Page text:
Over the last couple weeks, I’ve been re-reading The Courage to Be (TCTB), by the 20th century philosopher/theologian Paul Tillich. It’s a classic piece of Existentialist philosophy/theology about the human search for the courage to live fully, in spite of the threats to one’s own existence. Tillich calls this threat “non-being,” which takes three main forms of anxiety:
- The anxiety of death. This is the universal, and uniquely human, awareness that we are all going to die one day and if we are psychologically healthy people, we try to postpone that event as long as possible.
- The anxiety of meaninglessness. This is the sense of despair that occurs when the thing that makes our lives orderly and coherent is rocked and we are forced to re-evaluate what we have built our lives on.
- The anxiety of guilt/condemnation. This is the anxiety that comes from knowing that we are not as good as we could or should be. In Christian terms, it’s awareness of our sinfulness and estrangement from God.
When Tillich talks about these three types of anxiety, he isn’t talking about anxiety in a clinical/medical sense. These anxieties are just part of what it means to be a conscious human being. Clinical/medical anxiety, according to Tillich, is a manifestation of these deeper, existential anxieties that are common to everyone.
As I’ve been reading this, I’ve been thinking about the ways these forms of anxiety manifest themselves in relation to our lives on social media. Tillich’s book was published in the 1950s, long before the dramatic changes in connection that the internet brought us. The world was changing rapidly then, and there were plenty of reasons to be anxious, but many of us today likely look back at that decade as a slower, simpler time, comparatively. Earlier this year, research showed that millennials are “the most anxious generation,” and this is in spite of the fact that the world is getting safer, overall. Many people suspect social media and the internet play a large role in this phenomenon.
Now, I’m not anti-social media at all. I’m on Facebook, Twitter, Instagram, and I blog. However, I recently decided to delete my Twitter and Facebook apps from my phone to decrease the amount of time I spend on social media. I’ve also been making a conscious decision to not use my phone for searching the internet in my downtime. In the three weeks or so that I have been doing this, I have found that I’ve felt less stressed and had an overall much-improved mood. That’s anecdotal evidence, but it seems to be having positive effects on me.
But I’ve been thinking, because social media is a form of human communication and culture, it will naturally be a place where our anxieties are manifested and, in response, confronted. I’ve noticed social media handles our three levels of anxiety in the following ways:
- Anxiety of death is manifest and confronted in the way social media tends to highlight the best of an individual’s life. Even before social media, our culture has done a good job of separating the reality of death from our daily lives. Most of us won’t even ever kill our own food. The ability to immerse ourselves in constant distraction is away of fending off the anxiety of mortality, and social media does it well. Also, when we die, some social media allows us to basically continue existing eternally online, so to speak. This is evident in Facebook’s legacy feature.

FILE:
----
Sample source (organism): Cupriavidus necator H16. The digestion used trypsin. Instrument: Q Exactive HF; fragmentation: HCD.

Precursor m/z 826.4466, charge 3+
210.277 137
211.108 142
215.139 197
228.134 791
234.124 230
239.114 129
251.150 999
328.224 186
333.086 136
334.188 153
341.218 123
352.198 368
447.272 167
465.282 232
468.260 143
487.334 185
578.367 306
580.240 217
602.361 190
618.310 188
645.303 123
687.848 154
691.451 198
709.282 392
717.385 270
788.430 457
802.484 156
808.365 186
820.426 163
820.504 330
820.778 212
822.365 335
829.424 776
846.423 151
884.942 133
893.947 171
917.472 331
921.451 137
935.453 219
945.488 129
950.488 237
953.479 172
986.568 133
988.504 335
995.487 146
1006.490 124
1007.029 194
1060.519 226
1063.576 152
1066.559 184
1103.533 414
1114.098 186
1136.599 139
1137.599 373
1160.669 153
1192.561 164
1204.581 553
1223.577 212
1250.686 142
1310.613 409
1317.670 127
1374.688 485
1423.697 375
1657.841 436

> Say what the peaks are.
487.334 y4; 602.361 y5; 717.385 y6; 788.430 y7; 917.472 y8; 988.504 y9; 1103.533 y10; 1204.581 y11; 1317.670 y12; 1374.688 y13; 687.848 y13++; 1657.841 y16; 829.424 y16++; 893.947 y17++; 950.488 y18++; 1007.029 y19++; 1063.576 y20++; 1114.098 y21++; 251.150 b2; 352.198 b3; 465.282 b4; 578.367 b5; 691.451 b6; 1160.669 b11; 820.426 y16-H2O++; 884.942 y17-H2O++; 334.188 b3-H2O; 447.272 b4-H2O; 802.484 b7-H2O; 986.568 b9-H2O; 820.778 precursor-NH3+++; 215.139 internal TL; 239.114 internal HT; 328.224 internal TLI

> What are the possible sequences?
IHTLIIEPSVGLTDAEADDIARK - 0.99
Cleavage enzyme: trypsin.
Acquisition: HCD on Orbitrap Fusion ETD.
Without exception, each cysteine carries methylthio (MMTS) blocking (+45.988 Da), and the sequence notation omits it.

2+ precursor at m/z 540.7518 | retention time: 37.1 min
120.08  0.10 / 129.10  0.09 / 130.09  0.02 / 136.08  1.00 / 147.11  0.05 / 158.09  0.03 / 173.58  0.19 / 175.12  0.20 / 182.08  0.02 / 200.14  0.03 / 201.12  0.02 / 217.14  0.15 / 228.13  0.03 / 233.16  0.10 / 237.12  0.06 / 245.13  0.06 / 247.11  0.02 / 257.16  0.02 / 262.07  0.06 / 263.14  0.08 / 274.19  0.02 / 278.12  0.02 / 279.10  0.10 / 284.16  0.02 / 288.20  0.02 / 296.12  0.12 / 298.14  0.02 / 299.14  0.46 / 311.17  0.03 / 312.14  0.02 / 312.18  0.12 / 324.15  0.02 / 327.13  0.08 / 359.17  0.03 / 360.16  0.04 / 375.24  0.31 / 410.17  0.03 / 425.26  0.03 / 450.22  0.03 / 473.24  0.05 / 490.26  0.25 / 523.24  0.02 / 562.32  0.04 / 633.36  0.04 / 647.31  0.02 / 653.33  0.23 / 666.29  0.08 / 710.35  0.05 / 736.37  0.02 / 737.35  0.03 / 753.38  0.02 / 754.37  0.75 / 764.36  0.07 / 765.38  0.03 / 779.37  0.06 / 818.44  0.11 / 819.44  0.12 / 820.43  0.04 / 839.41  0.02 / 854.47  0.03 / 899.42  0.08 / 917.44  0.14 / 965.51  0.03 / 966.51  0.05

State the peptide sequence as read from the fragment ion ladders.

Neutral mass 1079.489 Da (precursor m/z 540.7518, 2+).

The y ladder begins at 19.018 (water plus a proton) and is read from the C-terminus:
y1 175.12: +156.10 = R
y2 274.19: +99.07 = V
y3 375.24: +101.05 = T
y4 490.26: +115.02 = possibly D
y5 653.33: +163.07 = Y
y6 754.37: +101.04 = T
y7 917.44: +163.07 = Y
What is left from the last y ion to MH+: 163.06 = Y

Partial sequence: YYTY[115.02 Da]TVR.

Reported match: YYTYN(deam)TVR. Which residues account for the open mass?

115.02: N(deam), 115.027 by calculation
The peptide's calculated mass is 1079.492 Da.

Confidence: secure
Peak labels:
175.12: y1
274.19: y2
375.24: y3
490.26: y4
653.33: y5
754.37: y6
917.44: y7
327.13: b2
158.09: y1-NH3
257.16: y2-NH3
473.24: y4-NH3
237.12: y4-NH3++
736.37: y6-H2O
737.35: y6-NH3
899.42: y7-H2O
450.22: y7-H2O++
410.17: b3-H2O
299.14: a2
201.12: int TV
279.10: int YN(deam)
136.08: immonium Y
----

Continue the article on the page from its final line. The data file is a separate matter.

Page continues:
- The anxiety of meaninglessness often is manifest and confronted in the intense political and ideological battling that occurs in those platforms. It was traditionally good manners not to indiscriminately discuss politics or religion in public because challenging another person’s entire worldview leads to the anxiety of meaninglessness. However, on social media, one is able to ridicule and attack the worldview of hundreds of one’s closest friends with one click. One shares a post declaring a certain ideological viewpoint as absolute, his or her friend gets offended because their worldview is being challenged (and sometimes mocked), and so they respond with a post of their own, and then a war between friends begins. The battles over fake news on social media highlight how little the media can be trusted to be truthful, and so we cocoon ourselves into ideological echo chambers with our own versions of truth and news that sustains our worldview.
- The anxiety of guilt and condemnation occurs and is confronted when we are faced with an awareness of how poorly our lives measure up to those we follow, and in response try to cultivate the appearance that our lives are better than they are. In a sense this is a very religious phenomenon. Just as human beings are confronted with their own shortcomings/sinfulness when they encounter the divine, social media often creates an ideal for what our lives should look like and be, but which is unattainable, in reality, for most of us.
These anxieties are real for everyone and must be confronted by everyone with “the courage to be” as Tillich calls it, whether one is on social media or not. The question I’ve been considering is how much of a role does social media play in highlighting and attempting to combat our deepest human anxiety? From what I can tell, quite a bit. The answer to it isn’t necessarily for everyone to abstain completely from social media. I think we first need to just be aware of this dynamic at work inside of us. That will help us to start figuring out how to put limits around our social media usage, so that we can begin to do the work of attending to these anxieties that are already there.